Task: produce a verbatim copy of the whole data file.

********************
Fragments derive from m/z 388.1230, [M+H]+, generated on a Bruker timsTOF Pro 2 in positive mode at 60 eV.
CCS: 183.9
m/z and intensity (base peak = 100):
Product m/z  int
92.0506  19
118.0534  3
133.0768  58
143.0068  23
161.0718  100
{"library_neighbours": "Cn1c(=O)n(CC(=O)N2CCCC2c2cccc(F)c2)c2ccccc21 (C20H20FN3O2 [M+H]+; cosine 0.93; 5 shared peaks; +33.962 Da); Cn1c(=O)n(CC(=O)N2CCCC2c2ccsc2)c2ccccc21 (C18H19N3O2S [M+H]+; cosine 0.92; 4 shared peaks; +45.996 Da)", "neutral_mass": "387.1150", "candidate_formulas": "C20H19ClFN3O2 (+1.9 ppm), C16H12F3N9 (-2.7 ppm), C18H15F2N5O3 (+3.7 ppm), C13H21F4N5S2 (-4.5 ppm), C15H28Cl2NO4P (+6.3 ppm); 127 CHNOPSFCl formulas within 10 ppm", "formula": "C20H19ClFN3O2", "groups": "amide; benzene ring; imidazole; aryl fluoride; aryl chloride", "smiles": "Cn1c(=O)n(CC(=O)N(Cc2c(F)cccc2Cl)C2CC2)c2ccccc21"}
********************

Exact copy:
Fragments derive from m/z 388.1230, [M+H]+, generated on a Bruker timsTOF Pro 2 in positive mode at 60 eV.
CCS: 183.9
m/z and intensity (base peak = 100):
Product m/z  int
92.0506  19
118.0534  3
133.0768  58
143.0068  23
161.0718  100
{"library_neighbours": "Cn1c(=O)n(CC(=O)N2CCCC2c2cccc(F)c2)c2ccccc21 (C20H20FN3O2 [M+H]+; cosine 0.93; 5 shared peaks; +33.962 Da); Cn1c(=O)n(CC(=O)N2CCCC2c2ccsc2)c2ccccc21 (C18H19N3O2S [M+H]+; cosine 0.92; 4 shared peaks; +45.996 Da)", "neutral_mass": "387.1150", "candidate_formulas": "C20H19ClFN3O2 (+1.9 ppm), C16H12F3N9 (-2.7 ppm), C18H15F2N5O3 (+3.7 ppm), C13H21F4N5S2 (-4.5 ppm), C15H28Cl2NO4P (+6.3 ppm); 127 CHNOPSFCl formulas within 10 ppm", "formula": "C20H19ClFN3O2", "groups": "amide; benzene ring; imidazole; aryl fluoride; aryl chloride", "smiles": "Cn1c(=O)n(CC(=O)N(Cc2c(F)cccc2Cl)C2CC2)c2ccccc21"}